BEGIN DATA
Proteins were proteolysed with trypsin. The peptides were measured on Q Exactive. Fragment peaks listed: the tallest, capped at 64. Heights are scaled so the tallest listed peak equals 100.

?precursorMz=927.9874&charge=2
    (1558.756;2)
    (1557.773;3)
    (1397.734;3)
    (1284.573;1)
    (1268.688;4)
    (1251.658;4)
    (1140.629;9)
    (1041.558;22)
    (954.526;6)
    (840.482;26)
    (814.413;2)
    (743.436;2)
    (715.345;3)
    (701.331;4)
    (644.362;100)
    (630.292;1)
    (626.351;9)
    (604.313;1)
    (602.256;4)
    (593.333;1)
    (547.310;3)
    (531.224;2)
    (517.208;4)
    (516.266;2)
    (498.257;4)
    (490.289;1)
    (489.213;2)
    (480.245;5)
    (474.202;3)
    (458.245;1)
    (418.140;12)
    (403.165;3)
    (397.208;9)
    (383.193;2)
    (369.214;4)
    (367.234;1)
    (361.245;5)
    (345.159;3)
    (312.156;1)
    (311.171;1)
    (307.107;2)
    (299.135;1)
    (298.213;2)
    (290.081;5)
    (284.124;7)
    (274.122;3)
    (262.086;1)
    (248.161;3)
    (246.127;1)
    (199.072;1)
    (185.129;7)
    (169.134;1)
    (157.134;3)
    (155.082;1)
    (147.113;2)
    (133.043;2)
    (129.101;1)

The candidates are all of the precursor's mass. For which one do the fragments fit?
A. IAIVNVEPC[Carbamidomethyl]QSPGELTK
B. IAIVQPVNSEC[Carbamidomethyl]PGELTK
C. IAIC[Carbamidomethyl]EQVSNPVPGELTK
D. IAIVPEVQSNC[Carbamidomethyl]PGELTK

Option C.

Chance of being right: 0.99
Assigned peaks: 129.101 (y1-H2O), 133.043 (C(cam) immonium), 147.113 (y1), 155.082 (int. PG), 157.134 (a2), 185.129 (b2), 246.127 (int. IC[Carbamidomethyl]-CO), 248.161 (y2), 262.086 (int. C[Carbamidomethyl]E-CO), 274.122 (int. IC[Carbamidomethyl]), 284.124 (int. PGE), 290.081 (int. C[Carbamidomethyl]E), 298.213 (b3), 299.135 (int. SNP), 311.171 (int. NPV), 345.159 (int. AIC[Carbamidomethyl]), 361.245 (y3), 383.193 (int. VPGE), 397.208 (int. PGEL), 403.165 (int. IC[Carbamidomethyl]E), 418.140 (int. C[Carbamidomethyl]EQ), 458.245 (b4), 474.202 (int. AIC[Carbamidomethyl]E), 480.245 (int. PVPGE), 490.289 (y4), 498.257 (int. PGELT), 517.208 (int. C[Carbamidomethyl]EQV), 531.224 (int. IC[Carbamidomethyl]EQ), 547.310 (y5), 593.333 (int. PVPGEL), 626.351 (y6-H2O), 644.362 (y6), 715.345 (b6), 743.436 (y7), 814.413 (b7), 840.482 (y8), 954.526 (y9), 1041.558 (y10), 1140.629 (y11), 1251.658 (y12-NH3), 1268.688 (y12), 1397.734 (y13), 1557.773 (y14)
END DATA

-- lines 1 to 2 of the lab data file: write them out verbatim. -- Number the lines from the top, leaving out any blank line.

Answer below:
Proteins were proteolysed with trypsin. The peptides were measured on Q Exactive. Fragment peaks listed: the tallest, capped at 64. Heights are scaled so the tallest listed peak equals 100.

?precursorMz=927.9874&charge=2